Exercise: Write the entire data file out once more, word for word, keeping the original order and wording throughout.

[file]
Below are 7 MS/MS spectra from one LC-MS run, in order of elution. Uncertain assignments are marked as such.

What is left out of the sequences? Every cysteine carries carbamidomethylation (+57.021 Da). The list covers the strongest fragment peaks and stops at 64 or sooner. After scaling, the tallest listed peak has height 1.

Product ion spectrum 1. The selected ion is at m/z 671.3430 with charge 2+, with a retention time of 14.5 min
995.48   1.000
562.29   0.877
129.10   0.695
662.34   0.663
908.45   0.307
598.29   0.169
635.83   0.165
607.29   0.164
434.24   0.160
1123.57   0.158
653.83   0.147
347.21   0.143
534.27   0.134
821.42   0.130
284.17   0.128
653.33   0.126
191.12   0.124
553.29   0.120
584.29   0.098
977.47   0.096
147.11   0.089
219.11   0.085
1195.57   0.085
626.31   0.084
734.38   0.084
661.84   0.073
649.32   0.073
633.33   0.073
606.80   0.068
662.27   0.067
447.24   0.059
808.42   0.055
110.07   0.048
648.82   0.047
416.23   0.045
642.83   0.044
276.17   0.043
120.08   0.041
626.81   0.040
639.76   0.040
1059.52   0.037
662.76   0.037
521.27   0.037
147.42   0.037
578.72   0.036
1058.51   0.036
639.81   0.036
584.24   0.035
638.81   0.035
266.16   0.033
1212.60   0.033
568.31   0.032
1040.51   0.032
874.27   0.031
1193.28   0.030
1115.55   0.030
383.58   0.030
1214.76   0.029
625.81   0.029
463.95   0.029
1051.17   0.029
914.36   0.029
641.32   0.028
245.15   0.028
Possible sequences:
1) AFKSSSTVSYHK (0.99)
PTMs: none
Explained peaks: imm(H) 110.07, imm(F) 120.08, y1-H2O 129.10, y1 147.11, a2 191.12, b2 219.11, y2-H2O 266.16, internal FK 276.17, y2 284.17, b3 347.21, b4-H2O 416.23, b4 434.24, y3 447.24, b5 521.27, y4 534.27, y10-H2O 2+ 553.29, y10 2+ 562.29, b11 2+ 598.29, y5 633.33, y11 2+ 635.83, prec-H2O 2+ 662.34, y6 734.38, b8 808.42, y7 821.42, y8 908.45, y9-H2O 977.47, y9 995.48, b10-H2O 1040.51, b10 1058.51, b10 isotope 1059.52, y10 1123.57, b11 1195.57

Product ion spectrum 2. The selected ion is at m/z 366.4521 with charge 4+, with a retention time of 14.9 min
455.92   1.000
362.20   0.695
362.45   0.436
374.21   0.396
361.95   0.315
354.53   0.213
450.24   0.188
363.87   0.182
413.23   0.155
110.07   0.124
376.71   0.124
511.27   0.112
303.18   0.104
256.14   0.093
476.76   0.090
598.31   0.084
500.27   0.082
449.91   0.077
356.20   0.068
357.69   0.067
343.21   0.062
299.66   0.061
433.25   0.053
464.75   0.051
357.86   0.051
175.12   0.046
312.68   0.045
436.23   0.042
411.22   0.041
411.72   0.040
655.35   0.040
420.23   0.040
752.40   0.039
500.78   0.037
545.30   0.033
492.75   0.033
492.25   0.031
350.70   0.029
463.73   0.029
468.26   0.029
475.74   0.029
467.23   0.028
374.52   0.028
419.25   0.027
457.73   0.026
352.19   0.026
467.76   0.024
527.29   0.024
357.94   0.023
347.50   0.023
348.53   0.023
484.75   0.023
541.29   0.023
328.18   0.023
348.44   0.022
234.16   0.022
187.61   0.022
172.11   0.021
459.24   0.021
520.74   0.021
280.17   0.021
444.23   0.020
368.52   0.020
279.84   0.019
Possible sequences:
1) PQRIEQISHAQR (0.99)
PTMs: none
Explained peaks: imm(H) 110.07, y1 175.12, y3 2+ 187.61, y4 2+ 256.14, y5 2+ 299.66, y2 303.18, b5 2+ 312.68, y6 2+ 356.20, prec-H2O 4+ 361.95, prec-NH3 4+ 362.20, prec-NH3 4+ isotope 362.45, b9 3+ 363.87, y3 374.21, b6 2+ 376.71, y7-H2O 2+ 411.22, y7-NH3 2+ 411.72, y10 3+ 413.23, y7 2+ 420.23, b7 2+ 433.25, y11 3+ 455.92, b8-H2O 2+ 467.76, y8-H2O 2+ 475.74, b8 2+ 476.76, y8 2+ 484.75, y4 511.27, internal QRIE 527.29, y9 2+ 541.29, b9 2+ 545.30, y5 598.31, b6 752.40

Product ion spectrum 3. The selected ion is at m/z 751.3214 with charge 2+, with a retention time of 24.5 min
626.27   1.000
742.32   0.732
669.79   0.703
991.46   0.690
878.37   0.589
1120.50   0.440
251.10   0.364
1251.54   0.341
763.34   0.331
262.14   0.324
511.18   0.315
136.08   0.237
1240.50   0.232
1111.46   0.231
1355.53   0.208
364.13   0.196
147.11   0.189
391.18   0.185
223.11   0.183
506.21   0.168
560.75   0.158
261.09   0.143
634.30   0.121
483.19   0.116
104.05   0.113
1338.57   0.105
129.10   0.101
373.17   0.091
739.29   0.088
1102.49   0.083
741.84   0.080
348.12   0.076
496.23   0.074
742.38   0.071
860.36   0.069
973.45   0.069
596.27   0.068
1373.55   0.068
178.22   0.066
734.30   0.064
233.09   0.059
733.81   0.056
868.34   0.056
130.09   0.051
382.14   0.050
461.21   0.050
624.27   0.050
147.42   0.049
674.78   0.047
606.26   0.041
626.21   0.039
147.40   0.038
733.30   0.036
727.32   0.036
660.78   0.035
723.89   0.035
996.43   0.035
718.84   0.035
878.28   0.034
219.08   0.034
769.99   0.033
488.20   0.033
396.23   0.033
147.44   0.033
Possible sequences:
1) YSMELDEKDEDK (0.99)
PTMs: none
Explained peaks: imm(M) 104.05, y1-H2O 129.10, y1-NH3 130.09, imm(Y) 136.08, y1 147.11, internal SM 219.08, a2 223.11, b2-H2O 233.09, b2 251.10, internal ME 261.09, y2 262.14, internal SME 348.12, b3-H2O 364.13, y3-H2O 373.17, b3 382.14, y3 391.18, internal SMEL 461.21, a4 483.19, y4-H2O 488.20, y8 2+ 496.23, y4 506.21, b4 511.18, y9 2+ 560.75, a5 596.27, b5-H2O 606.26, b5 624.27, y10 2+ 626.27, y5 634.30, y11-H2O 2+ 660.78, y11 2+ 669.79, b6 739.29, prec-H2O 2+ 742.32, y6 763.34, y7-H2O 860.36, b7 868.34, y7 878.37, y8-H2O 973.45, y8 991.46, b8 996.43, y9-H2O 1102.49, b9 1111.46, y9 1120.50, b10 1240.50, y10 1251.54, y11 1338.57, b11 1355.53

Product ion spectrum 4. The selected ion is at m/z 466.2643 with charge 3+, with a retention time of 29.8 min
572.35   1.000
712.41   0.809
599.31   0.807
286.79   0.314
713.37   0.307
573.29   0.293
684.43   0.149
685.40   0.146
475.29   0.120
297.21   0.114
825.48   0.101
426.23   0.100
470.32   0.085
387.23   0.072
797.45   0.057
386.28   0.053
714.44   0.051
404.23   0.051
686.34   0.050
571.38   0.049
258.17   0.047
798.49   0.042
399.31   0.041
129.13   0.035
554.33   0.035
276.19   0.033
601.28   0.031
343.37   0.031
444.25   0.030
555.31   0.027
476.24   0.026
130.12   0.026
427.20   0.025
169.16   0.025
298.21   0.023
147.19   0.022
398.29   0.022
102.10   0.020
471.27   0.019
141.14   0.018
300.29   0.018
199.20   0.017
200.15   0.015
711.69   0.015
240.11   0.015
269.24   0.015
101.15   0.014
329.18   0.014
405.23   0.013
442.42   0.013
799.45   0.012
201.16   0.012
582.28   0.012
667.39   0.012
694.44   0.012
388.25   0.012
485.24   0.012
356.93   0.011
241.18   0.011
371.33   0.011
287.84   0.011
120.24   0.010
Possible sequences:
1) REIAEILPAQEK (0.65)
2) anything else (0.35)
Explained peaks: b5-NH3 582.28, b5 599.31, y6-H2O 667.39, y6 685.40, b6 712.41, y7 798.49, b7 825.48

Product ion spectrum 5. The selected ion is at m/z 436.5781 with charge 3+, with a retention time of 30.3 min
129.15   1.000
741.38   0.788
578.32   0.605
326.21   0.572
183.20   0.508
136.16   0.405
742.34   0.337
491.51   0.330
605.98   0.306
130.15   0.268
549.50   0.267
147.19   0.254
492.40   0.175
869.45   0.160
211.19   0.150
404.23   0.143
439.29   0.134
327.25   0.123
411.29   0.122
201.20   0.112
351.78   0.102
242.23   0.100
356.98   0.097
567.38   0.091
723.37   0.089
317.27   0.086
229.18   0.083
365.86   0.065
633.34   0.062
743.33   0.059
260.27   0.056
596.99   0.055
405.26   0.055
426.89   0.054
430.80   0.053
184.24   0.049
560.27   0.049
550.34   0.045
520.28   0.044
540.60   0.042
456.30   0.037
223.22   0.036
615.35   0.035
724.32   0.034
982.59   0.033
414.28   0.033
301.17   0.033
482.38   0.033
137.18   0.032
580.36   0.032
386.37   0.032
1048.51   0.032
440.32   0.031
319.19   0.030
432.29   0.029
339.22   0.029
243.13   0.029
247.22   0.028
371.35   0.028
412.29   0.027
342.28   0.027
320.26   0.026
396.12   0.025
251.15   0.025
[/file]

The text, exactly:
Below are 7 MS/MS spectra from one LC-MS run, in order of elution. Uncertain assignments are marked as such.

What is left out of the sequences? Every cysteine carries carbamidomethylation (+57.021 Da). The list covers the strongest fragment peaks and stops at 64 or sooner. After scaling, the tallest listed peak has height 1.

Product ion spectrum 1. The selected ion is at m/z 671.3430 with charge 2+, with a retention time of 14.5 min
995.48   1.000
562.29   0.877
129.10   0.695
662.34   0.663
908.45   0.307
598.29   0.169
635.83   0.165
607.29   0.164
434.24   0.160
1123.57   0.158
653.83   0.147
347.21   0.143
534.27   0.134
821.42   0.130
284.17   0.128
653.33   0.126
191.12   0.124
553.29   0.120
584.29   0.098
977.47   0.096
147.11   0.089
219.11   0.085
1195.57   0.085
626.31   0.084
734.38   0.084
661.84   0.073
649.32   0.073
633.33   0.073
606.80   0.068
662.27   0.067
447.24   0.059
808.42   0.055
110.07   0.048
648.82   0.047
416.23   0.045
642.83   0.044
276.17   0.043
120.08   0.041
626.81   0.040
639.76   0.040
1059.52   0.037
662.76   0.037
521.27   0.037
147.42   0.037
578.72   0.036
1058.51   0.036
639.81   0.036
584.24   0.035
638.81   0.035
266.16   0.033
1212.60   0.033
568.31   0.032
1040.51   0.032
874.27   0.031
1193.28   0.030
1115.55   0.030
383.58   0.030
1214.76   0.029
625.81   0.029
463.95   0.029
1051.17   0.029
914.36   0.029
641.32   0.028
245.15   0.028
Possible sequences:
1) AFKSSSTVSYHK (0.99)
PTMs: none
Explained peaks: imm(H) 110.07, imm(F) 120.08, y1-H2O 129.10, y1 147.11, a2 191.12, b2 219.11, y2-H2O 266.16, internal FK 276.17, y2 284.17, b3 347.21, b4-H2O 416.23, b4 434.24, y3 447.24, b5 521.27, y4 534.27, y10-H2O 2+ 553.29, y10 2+ 562.29, b11 2+ 598.29, y5 633.33, y11 2+ 635.83, prec-H2O 2+ 662.34, y6 734.38, b8 808.42, y7 821.42, y8 908.45, y9-H2O 977.47, y9 995.48, b10-H2O 1040.51, b10 1058.51, b10 isotope 1059.52, y10 1123.57, b11 1195.57

Product ion spectrum 2. The selected ion is at m/z 366.4521 with charge 4+, with a retention time of 14.9 min
455.92   1.000
362.20   0.695
362.45   0.436
374.21   0.396
361.95   0.315
354.53   0.213
450.24   0.188
363.87   0.182
413.23   0.155
110.07   0.124
376.71   0.124
511.27   0.112
303.18   0.104
256.14   0.093
476.76   0.090
598.31   0.084
500.27   0.082
449.91   0.077
356.20   0.068
357.69   0.067
343.21   0.062
299.66   0.061
433.25   0.053
464.75   0.051
357.86   0.051
175.12   0.046
312.68   0.045
436.23   0.042
411.22   0.041
411.72   0.040
655.35   0.040
420.23   0.040
752.40   0.039
500.78   0.037
545.30   0.033
492.75   0.033
492.25   0.031
350.70   0.029
463.73   0.029
468.26   0.029
475.74   0.029
467.23   0.028
374.52   0.028
419.25   0.027
457.73   0.026
352.19   0.026
467.76   0.024
527.29   0.024
357.94   0.023
347.50   0.023
348.53   0.023
484.75   0.023
541.29   0.023
328.18   0.023
348.44   0.022
234.16   0.022
187.61   0.022
172.11   0.021
459.24   0.021
520.74   0.021
280.17   0.021
444.23   0.020
368.52   0.020
279.84   0.019
Possible sequences:
1) PQRIEQISHAQR (0.99)
PTMs: none
Explained peaks: imm(H) 110.07, y1 175.12, y3 2+ 187.61, y4 2+ 256.14, y5 2+ 299.66, y2 303.18, b5 2+ 312.68, y6 2+ 356.20, prec-H2O 4+ 361.95, prec-NH3 4+ 362.20, prec-NH3 4+ isotope 362.45, b9 3+ 363.87, y3 374.21, b6 2+ 376.71, y7-H2O 2+ 411.22, y7-NH3 2+ 411.72, y10 3+ 413.23, y7 2+ 420.23, b7 2+ 433.25, y11 3+ 455.92, b8-H2O 2+ 467.76, y8-H2O 2+ 475.74, b8 2+ 476.76, y8 2+ 484.75, y4 511.27, internal QRIE 527.29, y9 2+ 541.29, b9 2+ 545.30, y5 598.31, b6 752.40

Product ion spectrum 3. The selected ion is at m/z 751.3214 with charge 2+, with a retention time of 24.5 min
626.27   1.000
742.32   0.732
669.79   0.703
991.46   0.690
878.37   0.589
1120.50   0.440
251.10   0.364
1251.54   0.341
763.34   0.331
262.14   0.324
511.18   0.315
136.08   0.237
1240.50   0.232
1111.46   0.231
1355.53   0.208
364.13   0.196
147.11   0.189
391.18   0.185
223.11   0.183
506.21   0.168
560.75   0.158
261.09   0.143
634.30   0.121
483.19   0.116
104.05   0.113
1338.57   0.105
129.10   0.101
373.17   0.091
739.29   0.088
1102.49   0.083
741.84   0.080
348.12   0.076
496.23   0.074
742.38   0.071
860.36   0.069
973.45   0.069
596.27   0.068
1373.55   0.068
178.22   0.066
734.30   0.064
233.09   0.059
733.81   0.056
868.34   0.056
130.09   0.051
382.14   0.050
461.21   0.050
624.27   0.050
147.42   0.049
674.78   0.047
606.26   0.041
626.21   0.039
147.40   0.038
733.30   0.036
727.32   0.036
660.78   0.035
723.89   0.035
996.43   0.035
718.84   0.035
878.28   0.034
219.08   0.034
769.99   0.033
488.20   0.033
396.23   0.033
147.44   0.033
Possible sequences:
1) YSMELDEKDEDK (0.99)
PTMs: none
Explained peaks: imm(M) 104.05, y1-H2O 129.10, y1-NH3 130.09, imm(Y) 136.08, y1 147.11, internal SM 219.08, a2 223.11, b2-H2O 233.09, b2 251.10, internal ME 261.09, y2 262.14, internal SME 348.12, b3-H2O 364.13, y3-H2O 373.17, b3 382.14, y3 391.18, internal SMEL 461.21, a4 483.19, y4-H2O 488.20, y8 2+ 496.23, y4 506.21, b4 511.18, y9 2+ 560.75, a5 596.27, b5-H2O 606.26, b5 624.27, y10 2+ 626.27, y5 634.30, y11-H2O 2+ 660.78, y11 2+ 669.79, b6 739.29, prec-H2O 2+ 742.32, y6 763.34, y7-H2O 860.36, b7 868.34, y7 878.37, y8-H2O 973.45, y8 991.46, b8 996.43, y9-H2O 1102.49, b9 1111.46, y9 1120.50, b10 1240.50, y10 1251.54, y11 1338.57, b11 1355.53

Product ion spectrum 4. The selected ion is at m/z 466.2643 with charge 3+, with a retention time of 29.8 min
572.35   1.000
712.41   0.809
599.31   0.807
286.79   0.314
713.37   0.307
573.29   0.293
684.43   0.149
685.40   0.146
475.29   0.120
297.21   0.114
825.48   0.101
426.23   0.100
470.32   0.085
387.23   0.072
797.45   0.057
386.28   0.053
714.44   0.051
404.23   0.051
686.34   0.050
571.38   0.049
258.17   0.047
798.49   0.042
399.31   0.041
129.13   0.035
554.33   0.035
276.19   0.033
601.28   0.031
343.37   0.031
444.25   0.030
555.31   0.027
476.24   0.026
130.12   0.026
427.20   0.025
169.16   0.025
298.21   0.023
147.19   0.022
398.29   0.022
102.10   0.020
471.27   0.019
141.14   0.018
300.29   0.018
199.20   0.017
200.15   0.015
711.69   0.015
240.11   0.015
269.24   0.015
101.15   0.014
329.18   0.014
405.23   0.013
442.42   0.013
799.45   0.012
201.16   0.012
582.28   0.012
667.39   0.012
694.44   0.012
388.25   0.012
485.24   0.012
356.93   0.011
241.18   0.011
371.33   0.011
287.84   0.011
120.24   0.010
Possible sequences:
1) REIAEILPAQEK (0.65)
2) anything else (0.35)
Explained peaks: b5-NH3 582.28, b5 599.31, y6-H2O 667.39, y6 685.40, b6 712.41, y7 798.49, b7 825.48

Product ion spectrum 5. The selected ion is at m/z 436.5781 with charge 3+, with a retention time of 30.3 min
129.15   1.000
741.38   0.788
578.32   0.605
326.21   0.572
183.20   0.508
136.16   0.405
742.34   0.337
491.51   0.330
605.98   0.306
130.15   0.268
549.50   0.267
147.19   0.254
492.40   0.175
869.45   0.160
211.19   0.150
404.23   0.143
439.29   0.134
327.25   0.123
411.29   0.122
201.20   0.112
351.78   0.102
242.23   0.100
356.98   0.097
567.38   0.091
723.37   0.089
317.27   0.086
229.18   0.083
365.86   0.065
633.34   0.062
743.33   0.059
260.27   0.056
596.99   0.055
405.26   0.055
426.89   0.054
430.80   0.053
184.24   0.049
560.27   0.049
550.34   0.045
520.28   0.044
540.60   0.042
456.30   0.037
223.22   0.036
615.35   0.035
724.32   0.034
982.59   0.033
414.28   0.033
301.17   0.033
482.38   0.033
137.18   0.032
580.36   0.032
386.37   0.032
1048.51   0.032
440.32   0.031
319.19   0.030
432.29   0.029
339.22   0.029
243.13   0.029
247.22   0.028
371.35   0.028
412.29   0.027
342.28   0.027
320.26   0.026
396.12   0.025
251.15   0.025